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Coleman, Omette (Randolph Denard)

jazz music band played

Coleman, Omette (Randolph Denard), avant-garde jazz saxophonist, composer, trumpeter, violinist, and one of the major forces in the history of jazz; b. Fort Worth, Tex., March 9, 1930. His parents were Randolph and Rosa Coleman, both probably from Cal-vert, Tex. There was a piano in the house and his father loved to sing. His older sister, Truvenza ‘Trudy” (b. c. 1929), was a professional singer but has been retired since the late 1970s. Omette was largely self-taught; he served his apprenticeship playing in carnival and R&B bands. He taught himself to play the alto saxophone and to read music in 1944, performing in school marching band. One year later, he formed his first band; a year after that, he switched to tenor, and played in numerous local R&B groups, including one led by Thomas “Red” Connors. Surrounded by racial segregation and poverty in Fort Worth, he took to the road by the age of 19 with a carnival band. He was dismissed from the tent show for playing bebop; he was stranded in New Orleans, then threatened by racist sheriffs in Miss. In Baton Rouge, a gang of roughnecks beat him up and threw his tenor off a hill, so he went back to the alto, which is still his principal horn. Coleman moved to Los Angeles with Pee Wee Cray ton’s blues band in 1950, and spent the better part of the 1950s there, working at various odd jobs, studying music theory, practicing and composing whenever he could. His approach to harmony was already unorthodox and led to his rejection by established musicians in Los Angeles. While working as an elevator operator, he studied harmony and played a Graf ton plastic alto saxophone at obscure nightclubs. Until then, all jazz improvisation had been based on fixed harmonic patterns. In the “harmolodic theory” that Coleman developed in the 1950s, improvisers abandoned harmonic patterns (”chord changes”) in order to improvise more extensively and directly upon melodic and expressive elements. Because the tonal centers of such music changed at the improviséis will, it became known as “free jazz.”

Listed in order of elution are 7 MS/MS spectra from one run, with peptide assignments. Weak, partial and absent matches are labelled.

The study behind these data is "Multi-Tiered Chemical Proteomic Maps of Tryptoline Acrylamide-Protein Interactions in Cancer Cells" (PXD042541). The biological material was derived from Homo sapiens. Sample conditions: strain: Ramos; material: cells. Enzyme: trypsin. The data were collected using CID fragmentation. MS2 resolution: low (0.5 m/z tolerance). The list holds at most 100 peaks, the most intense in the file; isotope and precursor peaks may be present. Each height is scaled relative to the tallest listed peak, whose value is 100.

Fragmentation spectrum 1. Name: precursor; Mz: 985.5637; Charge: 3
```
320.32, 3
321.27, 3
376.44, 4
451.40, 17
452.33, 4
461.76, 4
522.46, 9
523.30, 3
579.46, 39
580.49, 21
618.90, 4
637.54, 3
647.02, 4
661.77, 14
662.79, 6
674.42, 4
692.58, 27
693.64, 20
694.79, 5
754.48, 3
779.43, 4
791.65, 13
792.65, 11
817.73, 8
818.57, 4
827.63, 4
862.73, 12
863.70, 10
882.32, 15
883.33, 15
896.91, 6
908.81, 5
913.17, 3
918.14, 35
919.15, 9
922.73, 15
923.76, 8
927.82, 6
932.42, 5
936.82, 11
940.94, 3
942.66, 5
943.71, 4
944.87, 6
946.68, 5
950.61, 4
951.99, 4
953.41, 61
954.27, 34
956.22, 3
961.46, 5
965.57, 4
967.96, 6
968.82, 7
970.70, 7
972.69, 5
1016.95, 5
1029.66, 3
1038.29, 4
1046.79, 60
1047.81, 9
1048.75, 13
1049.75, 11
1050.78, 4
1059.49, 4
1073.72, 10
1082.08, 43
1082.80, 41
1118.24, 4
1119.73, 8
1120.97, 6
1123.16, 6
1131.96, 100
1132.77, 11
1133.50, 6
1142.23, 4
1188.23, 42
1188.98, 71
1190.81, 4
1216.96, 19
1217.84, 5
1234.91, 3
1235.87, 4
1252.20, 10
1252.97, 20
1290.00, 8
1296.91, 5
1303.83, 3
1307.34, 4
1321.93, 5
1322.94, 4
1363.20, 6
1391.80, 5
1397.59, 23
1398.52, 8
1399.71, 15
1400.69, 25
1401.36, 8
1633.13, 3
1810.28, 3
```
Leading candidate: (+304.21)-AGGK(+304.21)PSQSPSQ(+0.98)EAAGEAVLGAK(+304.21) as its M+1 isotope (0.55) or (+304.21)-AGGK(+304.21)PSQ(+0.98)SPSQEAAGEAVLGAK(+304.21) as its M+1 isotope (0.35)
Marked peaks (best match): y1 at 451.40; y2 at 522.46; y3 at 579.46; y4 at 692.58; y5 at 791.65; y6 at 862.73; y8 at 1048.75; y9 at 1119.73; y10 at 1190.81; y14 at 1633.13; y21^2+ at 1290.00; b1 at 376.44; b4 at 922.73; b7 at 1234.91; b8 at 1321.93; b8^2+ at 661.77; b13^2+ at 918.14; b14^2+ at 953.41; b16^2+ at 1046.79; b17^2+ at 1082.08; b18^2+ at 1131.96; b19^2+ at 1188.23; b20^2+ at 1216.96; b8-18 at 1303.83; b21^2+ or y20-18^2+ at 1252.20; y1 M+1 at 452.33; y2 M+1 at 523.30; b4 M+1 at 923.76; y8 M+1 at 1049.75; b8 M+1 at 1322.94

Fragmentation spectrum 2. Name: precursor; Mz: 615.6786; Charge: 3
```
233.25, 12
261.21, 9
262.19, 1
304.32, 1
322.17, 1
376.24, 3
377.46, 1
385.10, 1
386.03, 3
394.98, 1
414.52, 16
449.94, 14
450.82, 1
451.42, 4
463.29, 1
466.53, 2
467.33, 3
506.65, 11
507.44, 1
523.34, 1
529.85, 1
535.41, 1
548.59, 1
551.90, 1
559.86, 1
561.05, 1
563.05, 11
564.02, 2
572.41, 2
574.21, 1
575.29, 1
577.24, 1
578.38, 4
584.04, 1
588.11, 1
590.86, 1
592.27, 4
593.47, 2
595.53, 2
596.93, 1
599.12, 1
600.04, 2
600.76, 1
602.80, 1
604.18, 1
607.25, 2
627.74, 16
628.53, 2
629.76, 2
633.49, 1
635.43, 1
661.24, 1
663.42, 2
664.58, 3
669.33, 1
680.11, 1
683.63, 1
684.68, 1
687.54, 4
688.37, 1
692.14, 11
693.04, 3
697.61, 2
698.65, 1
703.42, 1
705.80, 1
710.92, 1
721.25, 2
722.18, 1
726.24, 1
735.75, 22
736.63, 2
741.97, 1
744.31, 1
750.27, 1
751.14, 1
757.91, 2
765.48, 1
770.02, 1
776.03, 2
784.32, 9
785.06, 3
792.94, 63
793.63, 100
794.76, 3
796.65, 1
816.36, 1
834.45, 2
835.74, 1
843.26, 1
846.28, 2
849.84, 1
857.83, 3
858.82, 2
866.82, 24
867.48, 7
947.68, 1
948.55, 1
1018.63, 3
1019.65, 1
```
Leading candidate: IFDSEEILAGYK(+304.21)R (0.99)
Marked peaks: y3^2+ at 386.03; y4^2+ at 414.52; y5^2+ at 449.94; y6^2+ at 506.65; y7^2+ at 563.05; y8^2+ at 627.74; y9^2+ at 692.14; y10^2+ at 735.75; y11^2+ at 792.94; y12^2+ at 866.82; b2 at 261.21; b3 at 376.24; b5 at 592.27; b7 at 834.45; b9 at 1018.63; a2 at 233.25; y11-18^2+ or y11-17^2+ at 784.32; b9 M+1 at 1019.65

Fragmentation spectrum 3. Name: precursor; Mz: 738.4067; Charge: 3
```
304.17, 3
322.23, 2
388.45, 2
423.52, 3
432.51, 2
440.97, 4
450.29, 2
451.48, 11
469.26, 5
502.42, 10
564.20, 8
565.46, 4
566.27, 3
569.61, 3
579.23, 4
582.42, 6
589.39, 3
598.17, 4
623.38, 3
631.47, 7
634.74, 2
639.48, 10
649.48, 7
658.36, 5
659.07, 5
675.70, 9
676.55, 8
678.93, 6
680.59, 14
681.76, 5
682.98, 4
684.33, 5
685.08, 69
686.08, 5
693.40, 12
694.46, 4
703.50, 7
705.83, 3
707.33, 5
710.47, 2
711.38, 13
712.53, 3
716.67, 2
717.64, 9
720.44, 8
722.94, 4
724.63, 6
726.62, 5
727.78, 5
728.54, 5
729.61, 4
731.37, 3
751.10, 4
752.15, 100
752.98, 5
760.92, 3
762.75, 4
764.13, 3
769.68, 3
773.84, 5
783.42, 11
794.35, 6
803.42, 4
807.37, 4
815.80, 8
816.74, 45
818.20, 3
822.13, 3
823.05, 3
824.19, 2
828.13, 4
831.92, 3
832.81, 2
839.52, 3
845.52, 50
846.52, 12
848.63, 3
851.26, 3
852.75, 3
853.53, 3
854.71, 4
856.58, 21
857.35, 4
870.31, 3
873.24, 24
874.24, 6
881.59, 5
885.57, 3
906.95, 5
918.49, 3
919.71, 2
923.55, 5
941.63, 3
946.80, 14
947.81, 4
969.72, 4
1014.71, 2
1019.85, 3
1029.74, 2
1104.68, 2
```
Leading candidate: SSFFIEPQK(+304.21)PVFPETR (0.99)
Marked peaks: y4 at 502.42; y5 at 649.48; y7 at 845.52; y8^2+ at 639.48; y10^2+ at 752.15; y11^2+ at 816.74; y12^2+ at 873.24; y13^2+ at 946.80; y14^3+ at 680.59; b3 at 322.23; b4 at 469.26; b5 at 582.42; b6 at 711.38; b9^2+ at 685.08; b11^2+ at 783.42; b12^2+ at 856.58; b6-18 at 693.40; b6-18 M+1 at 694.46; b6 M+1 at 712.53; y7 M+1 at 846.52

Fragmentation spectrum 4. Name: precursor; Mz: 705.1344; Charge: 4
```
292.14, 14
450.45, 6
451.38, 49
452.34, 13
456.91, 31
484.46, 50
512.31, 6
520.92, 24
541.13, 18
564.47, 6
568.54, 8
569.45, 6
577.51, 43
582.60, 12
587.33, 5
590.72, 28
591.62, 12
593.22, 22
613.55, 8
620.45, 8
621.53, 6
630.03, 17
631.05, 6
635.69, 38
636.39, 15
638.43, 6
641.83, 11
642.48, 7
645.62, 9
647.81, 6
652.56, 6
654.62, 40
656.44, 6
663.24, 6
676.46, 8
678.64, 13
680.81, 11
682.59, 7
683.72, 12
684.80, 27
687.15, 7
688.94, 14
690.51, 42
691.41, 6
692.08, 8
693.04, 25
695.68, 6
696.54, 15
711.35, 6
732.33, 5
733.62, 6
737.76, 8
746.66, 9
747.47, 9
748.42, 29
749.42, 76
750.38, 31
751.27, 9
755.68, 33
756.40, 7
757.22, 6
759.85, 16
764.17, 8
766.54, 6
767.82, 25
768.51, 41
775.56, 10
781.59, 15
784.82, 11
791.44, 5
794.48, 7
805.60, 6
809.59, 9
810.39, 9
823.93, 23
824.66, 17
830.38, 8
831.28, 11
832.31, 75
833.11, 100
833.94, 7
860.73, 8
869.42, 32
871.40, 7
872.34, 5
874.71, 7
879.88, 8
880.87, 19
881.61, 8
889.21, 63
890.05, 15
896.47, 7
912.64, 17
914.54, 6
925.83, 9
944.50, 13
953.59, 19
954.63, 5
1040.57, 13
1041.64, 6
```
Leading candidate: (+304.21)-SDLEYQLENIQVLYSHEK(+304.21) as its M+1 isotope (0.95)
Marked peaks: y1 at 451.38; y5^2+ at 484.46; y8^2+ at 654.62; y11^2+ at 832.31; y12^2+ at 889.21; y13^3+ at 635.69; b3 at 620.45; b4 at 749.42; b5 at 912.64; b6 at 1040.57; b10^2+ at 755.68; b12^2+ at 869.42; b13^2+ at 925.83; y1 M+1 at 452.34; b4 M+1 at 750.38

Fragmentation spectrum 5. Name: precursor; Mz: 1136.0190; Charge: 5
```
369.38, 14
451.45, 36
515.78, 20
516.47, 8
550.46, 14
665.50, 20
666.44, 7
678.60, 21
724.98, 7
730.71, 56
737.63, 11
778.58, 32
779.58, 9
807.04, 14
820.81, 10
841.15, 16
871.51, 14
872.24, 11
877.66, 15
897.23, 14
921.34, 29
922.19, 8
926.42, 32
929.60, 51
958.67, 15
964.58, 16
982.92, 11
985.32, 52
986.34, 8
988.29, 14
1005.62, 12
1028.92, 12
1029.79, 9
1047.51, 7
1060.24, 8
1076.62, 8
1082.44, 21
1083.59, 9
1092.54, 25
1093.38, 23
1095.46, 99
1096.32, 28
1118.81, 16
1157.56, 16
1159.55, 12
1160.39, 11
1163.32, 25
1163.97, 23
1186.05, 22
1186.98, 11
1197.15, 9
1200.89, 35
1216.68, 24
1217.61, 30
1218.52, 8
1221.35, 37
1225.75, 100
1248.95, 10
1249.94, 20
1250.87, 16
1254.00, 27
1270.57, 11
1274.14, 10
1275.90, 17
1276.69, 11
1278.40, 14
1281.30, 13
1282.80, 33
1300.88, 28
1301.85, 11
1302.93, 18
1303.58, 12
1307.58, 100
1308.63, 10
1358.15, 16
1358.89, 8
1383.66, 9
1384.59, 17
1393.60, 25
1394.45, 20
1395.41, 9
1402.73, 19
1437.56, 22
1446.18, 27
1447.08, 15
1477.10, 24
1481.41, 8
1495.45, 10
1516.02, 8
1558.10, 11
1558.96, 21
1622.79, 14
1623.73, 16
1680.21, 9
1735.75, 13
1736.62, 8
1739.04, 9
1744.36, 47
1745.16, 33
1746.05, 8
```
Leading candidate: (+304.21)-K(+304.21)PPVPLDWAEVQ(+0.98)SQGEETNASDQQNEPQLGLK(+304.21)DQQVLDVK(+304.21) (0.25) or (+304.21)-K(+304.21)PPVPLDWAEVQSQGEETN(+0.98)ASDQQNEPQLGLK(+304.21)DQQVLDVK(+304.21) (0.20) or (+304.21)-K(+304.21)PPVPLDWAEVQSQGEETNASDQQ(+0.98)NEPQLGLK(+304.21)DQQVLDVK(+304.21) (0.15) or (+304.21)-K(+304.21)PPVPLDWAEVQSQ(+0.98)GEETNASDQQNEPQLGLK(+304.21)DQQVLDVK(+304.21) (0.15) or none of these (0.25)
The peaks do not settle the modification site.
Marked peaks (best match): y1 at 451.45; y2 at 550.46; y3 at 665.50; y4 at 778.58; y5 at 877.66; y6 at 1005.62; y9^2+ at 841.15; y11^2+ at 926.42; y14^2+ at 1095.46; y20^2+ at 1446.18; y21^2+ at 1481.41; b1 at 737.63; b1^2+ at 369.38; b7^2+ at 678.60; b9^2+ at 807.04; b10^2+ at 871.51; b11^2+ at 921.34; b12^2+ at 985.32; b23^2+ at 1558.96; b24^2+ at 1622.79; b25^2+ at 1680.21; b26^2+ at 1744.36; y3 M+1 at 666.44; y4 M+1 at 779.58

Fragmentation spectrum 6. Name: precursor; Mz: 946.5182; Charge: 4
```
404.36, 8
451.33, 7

Coleman continued to develop his own expression, and gradually a few musicians began to understand. He started playing with Ed Blackwell, Bobby Bradford, and later George Newman, Billy Higgins, Don Cherry, James Clay, and Charlie Haden. He worked his first gig as a leader with Cherry, Don Friedman, and Higgins at the Jazz Cellar in Vancouver for a week in 1957. Red Mitchell was instrumental in securing him his first recording date, Something Else (1958; rei. 1959). He played with Paul Bley at Los Angeles’ Hillcrest Club later in 1958, and formed the nucleus of quartet with the other band members, Cherry, Higgins, and Charlie Haden. With the help of admirer John Lewis, he soon found himself recording for Atlantic and spending the summer of 1959 at the Lenox (Mass.) School of Jazz. The albums The Shape of Jazz to Come and Change of the Century shook the jazz world; his radical conception of structure and the urgent emotionality of his improvisations aroused widespread controversy. He made his first performance at N.Y.’s Five Spot on Nov. 17, 1959; the distinguished crowd included Leonard Bernstein, Gunther Schuller, Nesuhi and Ahmet Ertegun, John Hammond, and others. His recordings Free Jazz (1960), which used two simultaneously improvising jazz quartets, and Beauty Is a Rare Thing, in which he experimented with free meters and tempos, also proved influential.